The newly-elected district attorney, Angela Corey, BTW, was also endorsed by the local Sheriff’s Office but was not only NOT endorsed but in fact, fired by the previous D.A., Harry Shorstein.

    In speaking to the news reporter, Corey said that “fired” was an inaccurate term to describe Shirk’s move and stated that all attorneys were expected to resign and resubmit for rehire…which of course doesn’t explain why all of the attorneys were told just a week prior that they were keeping their jobs.

    I used to be a reporter here and I can state with few exceptions that Jacksonville is run largely by dickheads.

  12. Electing judges sucks for a lot of reasons, but appointing judges sucks for a lot of different reasons. The problems here are the monopoly on force and monopoly on justice, not on the method for choosing the people who sit in those monopoly positions of power.

  13. But electing judges works so well!

    Better idea: let the governor appoint the entire judiciary, the entire bureaucracy AND any Senators that fall along the way.

    I’ve heard of the strong executive, but sheesh.

  14. Hmmmmm . . . not beating up on Mississippi today. I have mixed feelings on that score, Balko.

  15. I’m outraged that anybody with multiple functioning neurons between their ears would think this was approaching a search for truth or justice. Of course it is from the state famous for the citizenry’s inability to fill out a ballot.

    Damned SCOTUS meddlin’ in our good ol’ boy southern justice requiring representation for indigents. We’ll show them.

  16. Electing district attorneys I don’t have a problem with — I mean, have you seen what political appointees can be like? And, didn’t Reason have a series of articles praising an elected D.A. in a large metro area in Texas? The people defending the populace against criminals should reflect the public will.

    But, electing public defenders — meh. Public defenders have the dirty job of defending people accused of committing offenses against the public — can’t reasonably expect the public to elect someone who will zealously act as a check and balance against the tyranny of the public majority and try to curb the worst excesses of the mob.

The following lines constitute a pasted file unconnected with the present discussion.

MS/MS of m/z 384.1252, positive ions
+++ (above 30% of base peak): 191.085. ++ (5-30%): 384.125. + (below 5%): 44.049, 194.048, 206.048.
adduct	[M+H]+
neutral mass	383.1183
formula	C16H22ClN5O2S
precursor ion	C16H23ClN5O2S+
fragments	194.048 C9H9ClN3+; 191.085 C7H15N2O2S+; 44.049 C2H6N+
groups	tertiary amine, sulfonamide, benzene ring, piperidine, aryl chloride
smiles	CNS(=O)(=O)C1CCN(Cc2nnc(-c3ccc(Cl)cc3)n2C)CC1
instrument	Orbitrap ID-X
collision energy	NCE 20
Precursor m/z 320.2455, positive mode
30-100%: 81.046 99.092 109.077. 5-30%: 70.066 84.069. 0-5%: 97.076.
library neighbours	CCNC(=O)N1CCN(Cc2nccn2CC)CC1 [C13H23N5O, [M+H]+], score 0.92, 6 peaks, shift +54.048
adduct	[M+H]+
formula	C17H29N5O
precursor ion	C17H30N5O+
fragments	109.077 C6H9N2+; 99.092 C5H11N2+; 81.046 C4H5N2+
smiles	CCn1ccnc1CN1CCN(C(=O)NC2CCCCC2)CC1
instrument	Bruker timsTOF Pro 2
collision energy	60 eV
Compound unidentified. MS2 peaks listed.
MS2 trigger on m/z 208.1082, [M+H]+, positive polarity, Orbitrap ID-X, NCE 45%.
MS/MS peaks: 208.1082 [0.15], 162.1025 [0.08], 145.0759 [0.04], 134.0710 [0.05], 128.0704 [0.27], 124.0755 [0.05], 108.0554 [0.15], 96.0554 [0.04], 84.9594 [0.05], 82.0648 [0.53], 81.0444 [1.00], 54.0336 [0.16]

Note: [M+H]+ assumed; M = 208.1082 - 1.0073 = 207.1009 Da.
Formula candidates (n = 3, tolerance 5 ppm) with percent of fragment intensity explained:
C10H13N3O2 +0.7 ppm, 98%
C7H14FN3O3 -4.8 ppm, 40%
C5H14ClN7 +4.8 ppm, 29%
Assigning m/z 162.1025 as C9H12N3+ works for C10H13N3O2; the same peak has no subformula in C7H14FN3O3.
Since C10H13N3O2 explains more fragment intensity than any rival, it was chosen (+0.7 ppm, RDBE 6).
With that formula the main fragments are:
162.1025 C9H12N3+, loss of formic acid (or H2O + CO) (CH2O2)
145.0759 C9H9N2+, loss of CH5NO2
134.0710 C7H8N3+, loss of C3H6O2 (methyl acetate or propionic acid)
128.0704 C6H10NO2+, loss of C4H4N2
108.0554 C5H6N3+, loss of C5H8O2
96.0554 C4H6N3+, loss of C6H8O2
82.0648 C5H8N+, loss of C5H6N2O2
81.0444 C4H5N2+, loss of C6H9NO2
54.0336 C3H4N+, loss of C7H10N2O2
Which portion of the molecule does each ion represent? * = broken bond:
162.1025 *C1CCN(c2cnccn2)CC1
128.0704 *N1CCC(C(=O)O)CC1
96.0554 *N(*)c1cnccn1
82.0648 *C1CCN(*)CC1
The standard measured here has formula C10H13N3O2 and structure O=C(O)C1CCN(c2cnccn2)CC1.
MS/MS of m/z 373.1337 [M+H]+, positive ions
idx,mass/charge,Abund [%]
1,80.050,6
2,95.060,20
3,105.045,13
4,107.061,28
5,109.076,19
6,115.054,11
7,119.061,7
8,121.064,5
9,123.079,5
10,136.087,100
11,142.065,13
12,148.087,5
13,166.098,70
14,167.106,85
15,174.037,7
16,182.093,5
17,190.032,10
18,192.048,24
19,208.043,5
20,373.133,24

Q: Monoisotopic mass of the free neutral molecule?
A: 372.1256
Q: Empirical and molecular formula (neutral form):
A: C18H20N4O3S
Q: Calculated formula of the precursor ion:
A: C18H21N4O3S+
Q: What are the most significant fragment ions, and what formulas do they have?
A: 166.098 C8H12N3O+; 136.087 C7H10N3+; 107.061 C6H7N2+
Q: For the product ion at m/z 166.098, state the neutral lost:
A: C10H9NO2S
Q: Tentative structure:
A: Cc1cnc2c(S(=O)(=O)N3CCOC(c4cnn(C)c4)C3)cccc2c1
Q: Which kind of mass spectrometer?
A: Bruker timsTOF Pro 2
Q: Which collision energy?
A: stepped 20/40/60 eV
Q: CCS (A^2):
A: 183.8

17. What’s to stop elected officials from campaigning on a promise to appoint Public Defenders who are just as tough on crime as the District Attorneys?

  18. Seems like the problem isn’t the system of electing public defenders, the problem is the electorate. You can’t blame the system of electing sheriffs for Joe Arpaio, you blame the people that keep reelecting Joe Arpaio.

  19. Seems like the problem isn’t the system of electing public defenders, the problem is the electorate. You can’t blame the system of electing sheriffs for Joe Arpaio, you blame the people that keep reelecting Joe Arpaio.

    Of the people who show up on election day –

    Irrational > Sane
    Stupid > Smart
    Naive fools > Cynics

    I’m not against universal adult sufferage, but sometimes I just shake my head and mutter “these people are just too fucking stupid to hold the franchise”.

  20. The last line of defense against the goverment should not be elected and be a goverment position. By making the public defenders office a political postio. the power switches to the prosecution. It takes a check out of the system. it makes the legal process much more alterable to the whims of the majority, which can not be trusted to protect the rights of the minority.

  21. If only we could get _all_ of our underqualfied elected officials to downsize their departments into non-existance…

  22. wow. glad I don’t live in Jax anymore. in one sense, Jax is really part of Georgia, not Florida. not that we don’t have weirdos, idiots, and bad ideas in the rest of the state, of course.

    just 3.5 more years and I can leave.

    prolefeed – good point about elected public defenders

    J sub D – I’m firmly in favor of an intelligence test for voter registration

  23. Gee, I hate to spoil the fun everyone is having with Florida and law-and-order types, but San Francisco elects the Public Defender too, and so of course we have a bleeding-heart leftist and a crime problem.

  24. Wait. How could a “bleeding-heart leftist” public defender equate to a crime problem? Are you suggesting the public defender is providing too good a defense?

  25. Florida looks like a big, droopy dick for a reason.

  26. Papaya,
    By “crime problem,” do you mean too little crime? Because according to these stats, SF is the ninth safest city over 500K people in the US. Curse those bleeding-heart leftists and their low crime (shakes fist).

    FWIW, Phoenix is number 10 for highest. Which only increases my confusion even more about the continued existence of Arpaio.

  27. You can elect DAs because they represent the public in criminal cases. The cases are usually styled City of X or State of Y v. Dirtbag.

    Public defenders, despite their title, do not represent the public in criminal cases. Their client is the defendant.